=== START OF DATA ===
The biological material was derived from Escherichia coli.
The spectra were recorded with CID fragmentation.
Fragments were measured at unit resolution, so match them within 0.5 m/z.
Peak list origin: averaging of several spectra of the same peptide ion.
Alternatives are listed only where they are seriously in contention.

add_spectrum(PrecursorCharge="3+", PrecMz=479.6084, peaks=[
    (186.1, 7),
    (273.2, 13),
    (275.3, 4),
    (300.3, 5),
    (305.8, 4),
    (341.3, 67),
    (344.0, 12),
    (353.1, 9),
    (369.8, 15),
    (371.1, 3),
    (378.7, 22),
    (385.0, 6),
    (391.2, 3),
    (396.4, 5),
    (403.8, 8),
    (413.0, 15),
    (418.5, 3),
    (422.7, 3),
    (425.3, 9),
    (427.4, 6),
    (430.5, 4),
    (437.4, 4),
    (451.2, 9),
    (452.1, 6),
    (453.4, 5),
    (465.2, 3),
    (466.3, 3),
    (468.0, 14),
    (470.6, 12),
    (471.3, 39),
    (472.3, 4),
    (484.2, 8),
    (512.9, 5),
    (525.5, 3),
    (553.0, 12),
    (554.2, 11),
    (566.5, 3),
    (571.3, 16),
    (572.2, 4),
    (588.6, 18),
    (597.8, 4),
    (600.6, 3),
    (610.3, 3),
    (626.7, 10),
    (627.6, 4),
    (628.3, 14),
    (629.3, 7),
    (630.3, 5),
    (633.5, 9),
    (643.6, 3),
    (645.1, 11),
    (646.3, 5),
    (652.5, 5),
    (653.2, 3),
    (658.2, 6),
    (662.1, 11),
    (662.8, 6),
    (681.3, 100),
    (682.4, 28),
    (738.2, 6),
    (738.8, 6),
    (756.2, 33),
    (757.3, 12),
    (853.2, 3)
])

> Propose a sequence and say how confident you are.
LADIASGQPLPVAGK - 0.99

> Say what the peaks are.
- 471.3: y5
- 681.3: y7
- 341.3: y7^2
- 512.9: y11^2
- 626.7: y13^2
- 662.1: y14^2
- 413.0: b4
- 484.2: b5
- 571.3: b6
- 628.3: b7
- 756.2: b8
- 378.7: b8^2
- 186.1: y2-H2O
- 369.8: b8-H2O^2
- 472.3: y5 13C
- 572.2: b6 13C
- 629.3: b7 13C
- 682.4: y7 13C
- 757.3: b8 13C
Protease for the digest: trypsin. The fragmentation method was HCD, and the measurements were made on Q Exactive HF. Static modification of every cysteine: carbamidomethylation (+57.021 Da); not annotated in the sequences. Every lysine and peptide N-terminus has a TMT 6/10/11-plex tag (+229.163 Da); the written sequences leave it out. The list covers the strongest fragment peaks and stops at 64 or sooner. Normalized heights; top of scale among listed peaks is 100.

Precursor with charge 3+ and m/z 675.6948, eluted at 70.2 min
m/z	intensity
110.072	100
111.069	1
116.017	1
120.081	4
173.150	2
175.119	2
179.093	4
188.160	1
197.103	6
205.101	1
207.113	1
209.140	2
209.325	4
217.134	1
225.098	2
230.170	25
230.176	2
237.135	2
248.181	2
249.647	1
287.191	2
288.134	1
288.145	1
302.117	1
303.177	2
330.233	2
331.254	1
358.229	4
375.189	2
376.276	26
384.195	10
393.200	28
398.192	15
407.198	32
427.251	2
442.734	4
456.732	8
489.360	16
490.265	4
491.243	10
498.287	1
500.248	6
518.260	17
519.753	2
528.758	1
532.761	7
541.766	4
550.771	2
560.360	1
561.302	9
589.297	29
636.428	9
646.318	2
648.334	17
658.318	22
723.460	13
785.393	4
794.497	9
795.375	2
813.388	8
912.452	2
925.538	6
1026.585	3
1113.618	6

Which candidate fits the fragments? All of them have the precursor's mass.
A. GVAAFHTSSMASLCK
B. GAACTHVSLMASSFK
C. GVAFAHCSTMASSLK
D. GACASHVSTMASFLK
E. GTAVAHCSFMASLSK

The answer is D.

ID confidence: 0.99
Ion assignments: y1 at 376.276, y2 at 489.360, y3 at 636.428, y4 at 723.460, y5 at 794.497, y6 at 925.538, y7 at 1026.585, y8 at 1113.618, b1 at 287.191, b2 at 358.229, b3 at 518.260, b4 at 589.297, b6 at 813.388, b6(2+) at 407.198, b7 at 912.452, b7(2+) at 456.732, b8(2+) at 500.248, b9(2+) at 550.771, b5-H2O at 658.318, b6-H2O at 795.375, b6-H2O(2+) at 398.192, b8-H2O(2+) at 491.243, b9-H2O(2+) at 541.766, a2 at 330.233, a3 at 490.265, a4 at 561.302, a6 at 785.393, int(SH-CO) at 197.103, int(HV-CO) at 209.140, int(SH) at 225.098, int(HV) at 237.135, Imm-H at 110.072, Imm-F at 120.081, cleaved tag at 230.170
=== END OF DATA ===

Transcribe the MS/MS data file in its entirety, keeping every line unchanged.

The biological material was derived from Escherichia coli.
The spectra were recorded with CID fragmentation.
Fragments were measured at unit resolution, so match them within 0.5 m/z.
Peak list origin: averaging of several spectra of the same peptide ion.
Alternatives are listed only where they are seriously in contention.

add_spectrum(PrecursorCharge="3+", PrecMz=479.6084, peaks=[
    (186.1, 7),
    (273.2, 13),
    (275.3, 4),
    (300.3, 5),
    (305.8, 4),
    (341.3, 67),
    (344.0, 12),
    (353.1, 9),
    (369.8, 15),
    (371.1, 3),
    (378.7, 22),
    (385.0, 6),
    (391.2, 3),
    (396.4, 5),
    (403.8, 8),
    (413.0, 15),
    (418.5, 3),
    (422.7, 3),
    (425.3, 9),
    (427.4, 6),
    (430.5, 4),
    (437.4, 4),
    (451.2, 9),
    (452.1, 6),
    (453.4, 5),
    (465.2, 3),
    (466.3, 3),
    (468.0, 14),
    (470.6, 12),
    (471.3, 39),
    (472.3, 4),
    (484.2, 8),
    (512.9, 5),
    (525.5, 3),
    (553.0, 12),
    (554.2, 11),
    (566.5, 3),
    (571.3, 16),
    (572.2, 4),
    (588.6, 18),
    (597.8, 4),
    (600.6, 3),
    (610.3, 3),
    (626.7, 10),
    (627.6, 4),
    (628.3, 14),
    (629.3, 7),
    (630.3, 5),
    (633.5, 9),
    (643.6, 3),
    (645.1, 11),
    (646.3, 5),
    (652.5, 5),
    (653.2, 3),
    (658.2, 6),
    (662.1, 11),
    (662.8, 6),
    (681.3, 100),
    (682.4, 28),
    (738.2, 6),
    (738.8, 6),
    (756.2, 33),
    (757.3, 12),
    (853.2, 3)
])

> Propose a sequence and say how confident you are.
LADIASGQPLPVAGK - 0.99

> Say what the peaks are.
- 471.3: y5
- 681.3: y7
- 341.3: y7^2
- 512.9: y11^2
- 626.7: y13^2
- 662.1: y14^2
- 413.0: b4
- 484.2: b5
- 571.3: b6
- 628.3: b7
- 756.2: b8
- 378.7: b8^2
- 186.1: y2-H2O
- 369.8: b8-H2O^2
- 472.3: y5 13C
- 572.2: b6 13C
- 629.3: b7 13C
- 682.4: y7 13C
- 757.3: b8 13C
Protease for the digest: trypsin. The fragmentation method was HCD, and the measurements were made on Q Exactive HF. Static modification of every cysteine: carbamidomethylation (+57.021 Da); not annotated in the sequences. Every lysine and peptide N-terminus has a TMT 6/10/11-plex tag (+229.163 Da); the written sequences leave it out. The list covers the strongest fragment peaks and stops at 64 or sooner. Normalized heights; top of scale among listed peaks is 100.

Precursor with charge 3+ and m/z 675.6948, eluted at 70.2 min
m/z	intensity
110.072	100
111.069	1
116.017	1
120.081	4
173.150	2
175.119	2
179.093	4
188.160	1
197.103	6
205.101	1
207.113	1
209.140	2
209.325	4
217.134	1
225.098	2
230.170	25
230.176	2
237.135	2
248.181	2
249.647	1
287.191	2
288.134	1
288.145	1
302.117	1
303.177	2
330.233	2
331.254	1
358.229	4
375.189	2
376.276	26
384.195	10
393.200	28
398.192	15
407.198	32
427.251	2
442.734	4
456.732	8
489.360	16
490.265	4
491.243	10
498.287	1
500.248	6
518.260	17
519.753	2
528.758	1
532.761	7
541.766	4
550.771	2
560.360	1
561.302	9
589.297	29
636.428	9
646.318	2
648.334	17
658.318	22
723.460	13
785.393	4
794.497	9
795.375	2
813.388	8
912.452	2
925.538	6
1026.585	3
1113.618	6

Which candidate fits the fragments? All of them have the precursor's mass.
A. GVAAFHTSSMASLCK
B. GAACTHVSLMASSFK
C. GVAFAHCSTMASSLK
D. GACASHVSTMASFLK
E. GTAVAHCSFMASLSK

The answer is D.

ID confidence: 0.99
Ion assignments: y1 at 376.276, y2 at 489.360, y3 at 636.428, y4 at 723.460, y5 at 794.497, y6 at 925.538, y7 at 1026.585, y8 at 1113.618, b1 at 287.191, b2 at 358.229, b3 at 518.260, b4 at 589.297, b6 at 813.388, b6(2+) at 407.198, b7 at 912.452, b7(2+) at 456.732, b8(2+) at 500.248, b9(2+) at 550.771, b5-H2O at 658.318, b6-H2O at 795.375, b6-H2O(2+) at 398.192, b8-H2O(2+) at 491.243, b9-H2O(2+) at 541.766, a2 at 330.233, a3 at 490.265, a4 at 561.302, a6 at 785.393, int(SH-CO) at 197.103, int(HV-CO) at 209.140, int(SH) at 225.098, int(HV) at 237.135, Imm-H at 110.072, Imm-F at 120.081, cleaved tag at 230.170